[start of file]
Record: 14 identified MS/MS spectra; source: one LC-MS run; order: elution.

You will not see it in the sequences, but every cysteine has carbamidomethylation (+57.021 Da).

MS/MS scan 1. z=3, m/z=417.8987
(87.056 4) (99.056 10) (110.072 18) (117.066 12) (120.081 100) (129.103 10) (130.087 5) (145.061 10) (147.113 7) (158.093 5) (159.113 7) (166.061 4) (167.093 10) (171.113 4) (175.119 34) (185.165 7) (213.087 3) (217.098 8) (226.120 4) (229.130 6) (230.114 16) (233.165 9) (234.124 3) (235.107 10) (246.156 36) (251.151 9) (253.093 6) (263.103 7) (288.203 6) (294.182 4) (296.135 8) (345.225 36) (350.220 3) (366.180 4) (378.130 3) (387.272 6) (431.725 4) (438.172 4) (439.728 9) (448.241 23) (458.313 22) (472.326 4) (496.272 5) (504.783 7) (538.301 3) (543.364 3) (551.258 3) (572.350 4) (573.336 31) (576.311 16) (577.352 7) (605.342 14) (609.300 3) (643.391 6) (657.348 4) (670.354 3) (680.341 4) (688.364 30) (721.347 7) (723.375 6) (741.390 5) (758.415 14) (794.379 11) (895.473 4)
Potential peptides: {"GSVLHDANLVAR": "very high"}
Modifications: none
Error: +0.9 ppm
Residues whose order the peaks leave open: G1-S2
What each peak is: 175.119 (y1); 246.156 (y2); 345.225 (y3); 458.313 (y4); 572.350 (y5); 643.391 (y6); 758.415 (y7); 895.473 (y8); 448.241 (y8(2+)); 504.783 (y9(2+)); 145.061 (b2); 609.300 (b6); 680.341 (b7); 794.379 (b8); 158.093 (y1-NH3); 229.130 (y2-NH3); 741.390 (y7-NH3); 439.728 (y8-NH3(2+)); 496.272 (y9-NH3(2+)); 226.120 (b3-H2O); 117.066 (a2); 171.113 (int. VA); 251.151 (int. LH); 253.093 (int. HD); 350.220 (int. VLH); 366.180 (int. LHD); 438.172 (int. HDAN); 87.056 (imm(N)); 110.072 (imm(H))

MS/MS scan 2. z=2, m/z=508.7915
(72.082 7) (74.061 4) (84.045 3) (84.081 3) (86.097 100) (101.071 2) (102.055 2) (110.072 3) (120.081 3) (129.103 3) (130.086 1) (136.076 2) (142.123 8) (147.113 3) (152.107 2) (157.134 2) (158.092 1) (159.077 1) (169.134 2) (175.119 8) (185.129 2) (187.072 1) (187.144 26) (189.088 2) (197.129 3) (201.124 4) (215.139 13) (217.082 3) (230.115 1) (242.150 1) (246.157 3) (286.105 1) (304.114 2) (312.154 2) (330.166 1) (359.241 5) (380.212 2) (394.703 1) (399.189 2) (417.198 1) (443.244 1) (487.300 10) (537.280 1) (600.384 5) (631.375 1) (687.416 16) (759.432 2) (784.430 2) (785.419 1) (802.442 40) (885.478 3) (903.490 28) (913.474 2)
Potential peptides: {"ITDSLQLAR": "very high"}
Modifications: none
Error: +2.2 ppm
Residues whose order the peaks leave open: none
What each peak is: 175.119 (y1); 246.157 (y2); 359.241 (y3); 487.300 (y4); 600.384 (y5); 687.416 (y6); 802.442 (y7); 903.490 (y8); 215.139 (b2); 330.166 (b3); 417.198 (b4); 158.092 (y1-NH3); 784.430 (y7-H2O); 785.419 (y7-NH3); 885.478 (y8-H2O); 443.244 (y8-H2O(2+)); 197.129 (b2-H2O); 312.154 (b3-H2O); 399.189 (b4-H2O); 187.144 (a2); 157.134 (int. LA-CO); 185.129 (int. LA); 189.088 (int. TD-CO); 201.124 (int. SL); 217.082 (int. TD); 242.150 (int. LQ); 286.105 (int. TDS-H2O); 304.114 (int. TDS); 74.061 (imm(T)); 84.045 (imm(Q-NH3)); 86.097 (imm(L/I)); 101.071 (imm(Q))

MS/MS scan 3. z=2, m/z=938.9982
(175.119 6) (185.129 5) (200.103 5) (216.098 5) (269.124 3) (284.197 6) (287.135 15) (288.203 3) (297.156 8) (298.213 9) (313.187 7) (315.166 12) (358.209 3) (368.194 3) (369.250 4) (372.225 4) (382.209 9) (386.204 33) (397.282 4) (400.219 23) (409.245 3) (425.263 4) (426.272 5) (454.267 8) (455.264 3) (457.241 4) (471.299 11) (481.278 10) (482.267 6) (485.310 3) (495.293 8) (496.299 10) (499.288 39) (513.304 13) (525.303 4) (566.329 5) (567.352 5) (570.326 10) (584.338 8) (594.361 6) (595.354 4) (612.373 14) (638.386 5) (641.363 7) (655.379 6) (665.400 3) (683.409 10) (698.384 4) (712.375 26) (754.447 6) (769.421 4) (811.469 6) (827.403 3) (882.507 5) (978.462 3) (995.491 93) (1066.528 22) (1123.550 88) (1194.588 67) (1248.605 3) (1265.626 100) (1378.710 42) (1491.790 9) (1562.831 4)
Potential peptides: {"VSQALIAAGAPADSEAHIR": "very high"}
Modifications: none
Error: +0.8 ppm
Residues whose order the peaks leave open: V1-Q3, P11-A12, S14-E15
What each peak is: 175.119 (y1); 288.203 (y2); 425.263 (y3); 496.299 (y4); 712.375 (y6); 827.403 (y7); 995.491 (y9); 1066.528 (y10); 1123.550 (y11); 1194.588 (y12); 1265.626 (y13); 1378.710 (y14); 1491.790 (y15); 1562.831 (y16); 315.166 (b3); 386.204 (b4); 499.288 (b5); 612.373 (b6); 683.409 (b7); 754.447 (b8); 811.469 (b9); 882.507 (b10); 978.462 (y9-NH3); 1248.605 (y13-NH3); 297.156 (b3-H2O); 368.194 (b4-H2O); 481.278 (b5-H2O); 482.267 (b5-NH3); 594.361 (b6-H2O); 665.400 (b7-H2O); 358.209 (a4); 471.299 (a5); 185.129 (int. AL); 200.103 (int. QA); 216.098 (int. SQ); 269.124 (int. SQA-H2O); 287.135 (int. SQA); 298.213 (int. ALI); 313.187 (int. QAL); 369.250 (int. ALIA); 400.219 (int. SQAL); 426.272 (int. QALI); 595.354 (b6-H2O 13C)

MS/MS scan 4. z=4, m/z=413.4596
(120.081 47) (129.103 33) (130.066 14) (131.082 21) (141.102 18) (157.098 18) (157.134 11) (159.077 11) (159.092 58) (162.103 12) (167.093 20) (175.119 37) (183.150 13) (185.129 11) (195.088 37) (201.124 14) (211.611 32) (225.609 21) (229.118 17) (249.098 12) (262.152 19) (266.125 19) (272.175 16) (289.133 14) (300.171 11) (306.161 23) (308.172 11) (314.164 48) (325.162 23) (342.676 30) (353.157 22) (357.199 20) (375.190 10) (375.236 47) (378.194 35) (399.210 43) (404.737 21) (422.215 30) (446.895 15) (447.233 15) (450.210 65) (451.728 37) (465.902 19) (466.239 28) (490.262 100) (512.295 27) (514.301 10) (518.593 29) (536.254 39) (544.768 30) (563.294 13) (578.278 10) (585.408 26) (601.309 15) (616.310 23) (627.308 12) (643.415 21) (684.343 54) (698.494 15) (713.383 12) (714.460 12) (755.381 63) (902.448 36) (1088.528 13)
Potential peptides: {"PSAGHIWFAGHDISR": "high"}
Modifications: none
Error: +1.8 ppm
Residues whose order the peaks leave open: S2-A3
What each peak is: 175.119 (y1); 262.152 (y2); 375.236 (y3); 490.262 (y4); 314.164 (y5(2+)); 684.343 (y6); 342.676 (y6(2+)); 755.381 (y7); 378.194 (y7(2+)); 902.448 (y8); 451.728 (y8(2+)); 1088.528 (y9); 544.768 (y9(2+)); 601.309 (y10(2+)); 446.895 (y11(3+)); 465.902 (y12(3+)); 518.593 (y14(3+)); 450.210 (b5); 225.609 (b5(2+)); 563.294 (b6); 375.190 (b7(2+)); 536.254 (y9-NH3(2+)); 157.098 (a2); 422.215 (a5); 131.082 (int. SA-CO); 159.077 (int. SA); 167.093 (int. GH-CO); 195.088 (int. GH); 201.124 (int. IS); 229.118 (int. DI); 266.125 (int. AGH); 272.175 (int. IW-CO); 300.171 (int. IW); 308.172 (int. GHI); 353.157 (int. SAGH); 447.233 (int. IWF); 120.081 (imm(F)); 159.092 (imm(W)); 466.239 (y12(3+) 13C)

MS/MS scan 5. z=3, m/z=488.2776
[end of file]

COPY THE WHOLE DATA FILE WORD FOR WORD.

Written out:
Record: 14 identified MS/MS spectra; source: one LC-MS run; order: elution.

You will not see it in the sequences, but every cysteine has carbamidomethylation (+57.021 Da).

MS/MS scan 1. z=3, m/z=417.8987
(87.056 4) (99.056 10) (110.072 18) (117.066 12) (120.081 100) (129.103 10) (130.087 5) (145.061 10) (147.113 7) (158.093 5) (159.113 7) (166.061 4) (167.093 10) (171.113 4) (175.119 34) (185.165 7) (213.087 3) (217.098 8) (226.120 4) (229.130 6) (230.114 16) (233.165 9) (234.124 3) (235.107 10) (246.156 36) (251.151 9) (253.093 6) (263.103 7) (288.203 6) (294.182 4) (296.135 8) (345.225 36) (350.220 3) (366.180 4) (378.130 3) (387.272 6) (431.725 4) (438.172 4) (439.728 9) (448.241 23) (458.313 22) (472.326 4) (496.272 5) (504.783 7) (538.301 3) (543.364 3) (551.258 3) (572.350 4) (573.336 31) (576.311 16) (577.352 7) (605.342 14) (609.300 3) (643.391 6) (657.348 4) (670.354 3) (680.341 4) (688.364 30) (721.347 7) (723.375 6) (741.390 5) (758.415 14) (794.379 11) (895.473 4)
Potential peptides: {"GSVLHDANLVAR": "very high"}
Modifications: none
Error: +0.9 ppm
Residues whose order the peaks leave open: G1-S2
What each peak is: 175.119 (y1); 246.156 (y2); 345.225 (y3); 458.313 (y4); 572.350 (y5); 643.391 (y6); 758.415 (y7); 895.473 (y8); 448.241 (y8(2+)); 504.783 (y9(2+)); 145.061 (b2); 609.300 (b6); 680.341 (b7); 794.379 (b8); 158.093 (y1-NH3); 229.130 (y2-NH3); 741.390 (y7-NH3); 439.728 (y8-NH3(2+)); 496.272 (y9-NH3(2+)); 226.120 (b3-H2O); 117.066 (a2); 171.113 (int. VA); 251.151 (int. LH); 253.093 (int. HD); 350.220 (int. VLH); 366.180 (int. LHD); 438.172 (int. HDAN); 87.056 (imm(N)); 110.072 (imm(H))

MS/MS scan 2. z=2, m/z=508.7915
(72.082 7) (74.061 4) (84.045 3) (84.081 3) (86.097 100) (101.071 2) (102.055 2) (110.072 3) (120.081 3) (129.103 3) (130.086 1) (136.076 2) (142.123 8) (147.113 3) (152.107 2) (157.134 2) (158.092 1) (159.077 1) (169.134 2) (175.119 8) (185.129 2) (187.072 1) (187.144 26) (189.088 2) (197.129 3) (201.124 4) (215.139 13) (217.082 3) (230.115 1) (242.150 1) (246.157 3) (286.105 1) (304.114 2) (312.154 2) (330.166 1) (359.241 5) (380.212 2) (394.703 1) (399.189 2) (417.198 1) (443.244 1) (487.300 10) (537.280 1) (600.384 5) (631.375 1) (687.416 16) (759.432 2) (784.430 2) (785.419 1) (802.442 40) (885.478 3) (903.490 28) (913.474 2)
Potential peptides: {"ITDSLQLAR": "very high"}
Modifications: none
Error: +2.2 ppm
Residues whose order the peaks leave open: none
What each peak is: 175.119 (y1); 246.157 (y2); 359.241 (y3); 487.300 (y4); 600.384 (y5); 687.416 (y6); 802.442 (y7); 903.490 (y8); 215.139 (b2); 330.166 (b3); 417.198 (b4); 158.092 (y1-NH3); 784.430 (y7-H2O); 785.419 (y7-NH3); 885.478 (y8-H2O); 443.244 (y8-H2O(2+)); 197.129 (b2-H2O); 312.154 (b3-H2O); 399.189 (b4-H2O); 187.144 (a2); 157.134 (int. LA-CO); 185.129 (int. LA); 189.088 (int. TD-CO); 201.124 (int. SL); 217.082 (int. TD); 242.150 (int. LQ); 286.105 (int. TDS-H2O); 304.114 (int. TDS); 74.061 (imm(T)); 84.045 (imm(Q-NH3)); 86.097 (imm(L/I)); 101.071 (imm(Q))

MS/MS scan 3. z=2, m/z=938.9982
(175.119 6) (185.129 5) (200.103 5) (216.098 5) (269.124 3) (284.197 6) (287.135 15) (288.203 3) (297.156 8) (298.213 9) (313.187 7) (315.166 12) (358.209 3) (368.194 3) (369.250 4) (372.225 4) (382.209 9) (386.204 33) (397.282 4) (400.219 23) (409.245 3) (425.263 4) (426.272 5) (454.267 8) (455.264 3) (457.241 4) (471.299 11) (481.278 10) (482.267 6) (485.310 3) (495.293 8) (496.299 10) (499.288 39) (513.304 13) (525.303 4) (566.329 5) (567.352 5) (570.326 10) (584.338 8) (594.361 6) (595.354 4) (612.373 14) (638.386 5) (641.363 7) (655.379 6) (665.400 3) (683.409 10) (698.384 4) (712.375 26) (754.447 6) (769.421 4) (811.469 6) (827.403 3) (882.507 5) (978.462 3) (995.491 93) (1066.528 22) (1123.550 88) (1194.588 67) (1248.605 3) (1265.626 100) (1378.710 42) (1491.790 9) (1562.831 4)
Potential peptides: {"VSQALIAAGAPADSEAHIR": "very high"}
Modifications: none
Error: +0.8 ppm
Residues whose order the peaks leave open: V1-Q3, P11-A12, S14-E15
What each peak is: 175.119 (y1); 288.203 (y2); 425.263 (y3); 496.299 (y4); 712.375 (y6); 827.403 (y7); 995.491 (y9); 1066.528 (y10); 1123.550 (y11); 1194.588 (y12); 1265.626 (y13); 1378.710 (y14); 1491.790 (y15); 1562.831 (y16); 315.166 (b3); 386.204 (b4); 499.288 (b5); 612.373 (b6); 683.409 (b7); 754.447 (b8); 811.469 (b9); 882.507 (b10); 978.462 (y9-NH3); 1248.605 (y13-NH3); 297.156 (b3-H2O); 368.194 (b4-H2O); 481.278 (b5-H2O); 482.267 (b5-NH3); 594.361 (b6-H2O); 665.400 (b7-H2O); 358.209 (a4); 471.299 (a5); 185.129 (int. AL); 200.103 (int. QA); 216.098 (int. SQ); 269.124 (int. SQA-H2O); 287.135 (int. SQA); 298.213 (int. ALI); 313.187 (int. QAL); 369.250 (int. ALIA); 400.219 (int. SQAL); 426.272 (int. QALI); 595.354 (b6-H2O 13C)

MS/MS scan 4. z=4, m/z=413.4596
(120.081 47) (129.103 33) (130.066 14) (131.082 21) (141.102 18) (157.098 18) (157.134 11) (159.077 11) (159.092 58) (162.103 12) (167.093 20) (175.119 37) (183.150 13) (185.129 11) (195.088 37) (201.124 14) (211.611 32) (225.609 21) (229.118 17) (249.098 12) (262.152 19) (266.125 19) (272.175 16) (289.133 14) (300.171 11) (306.161 23) (308.172 11) (314.164 48) (325.162 23) (342.676 30) (353.157 22) (357.199 20) (375.190 10) (375.236 47) (378.194 35) (399.210 43) (404.737 21) (422.215 30) (446.895 15) (447.233 15) (450.210 65) (451.728 37) (465.902 19) (466.239 28) (490.262 100) (512.295 27) (514.301 10) (518.593 29) (536.254 39) (544.768 30) (563.294 13) (578.278 10) (585.408 26) (601.309 15) (616.310 23) (627.308 12) (643.415 21) (684.343 54) (698.494 15) (713.383 12) (714.460 12) (755.381 63) (902.448 36) (1088.528 13)
Potential peptides: {"PSAGHIWFAGHDISR": "high"}
Modifications: none
Error: +1.8 ppm
Residues whose order the peaks leave open: S2-A3
What each peak is: 175.119 (y1); 262.152 (y2); 375.236 (y3); 490.262 (y4); 314.164 (y5(2+)); 684.343 (y6); 342.676 (y6(2+)); 755.381 (y7); 378.194 (y7(2+)); 902.448 (y8); 451.728 (y8(2+)); 1088.528 (y9); 544.768 (y9(2+)); 601.309 (y10(2+)); 446.895 (y11(3+)); 465.902 (y12(3+)); 518.593 (y14(3+)); 450.210 (b5); 225.609 (b5(2+)); 563.294 (b6); 375.190 (b7(2+)); 536.254 (y9-NH3(2+)); 157.098 (a2); 422.215 (a5); 131.082 (int. SA-CO); 159.077 (int. SA); 167.093 (int. GH-CO); 195.088 (int. GH); 201.124 (int. IS); 229.118 (int. DI); 266.125 (int. AGH); 272.175 (int. IW-CO); 300.171 (int. IW); 308.172 (int. GHI); 353.157 (int. SAGH); 447.233 (int. IWF); 120.081 (imm(F)); 159.092 (imm(W)); 466.239 (y12(3+) 13C)

MS/MS scan 5. z=3, m/z=488.2776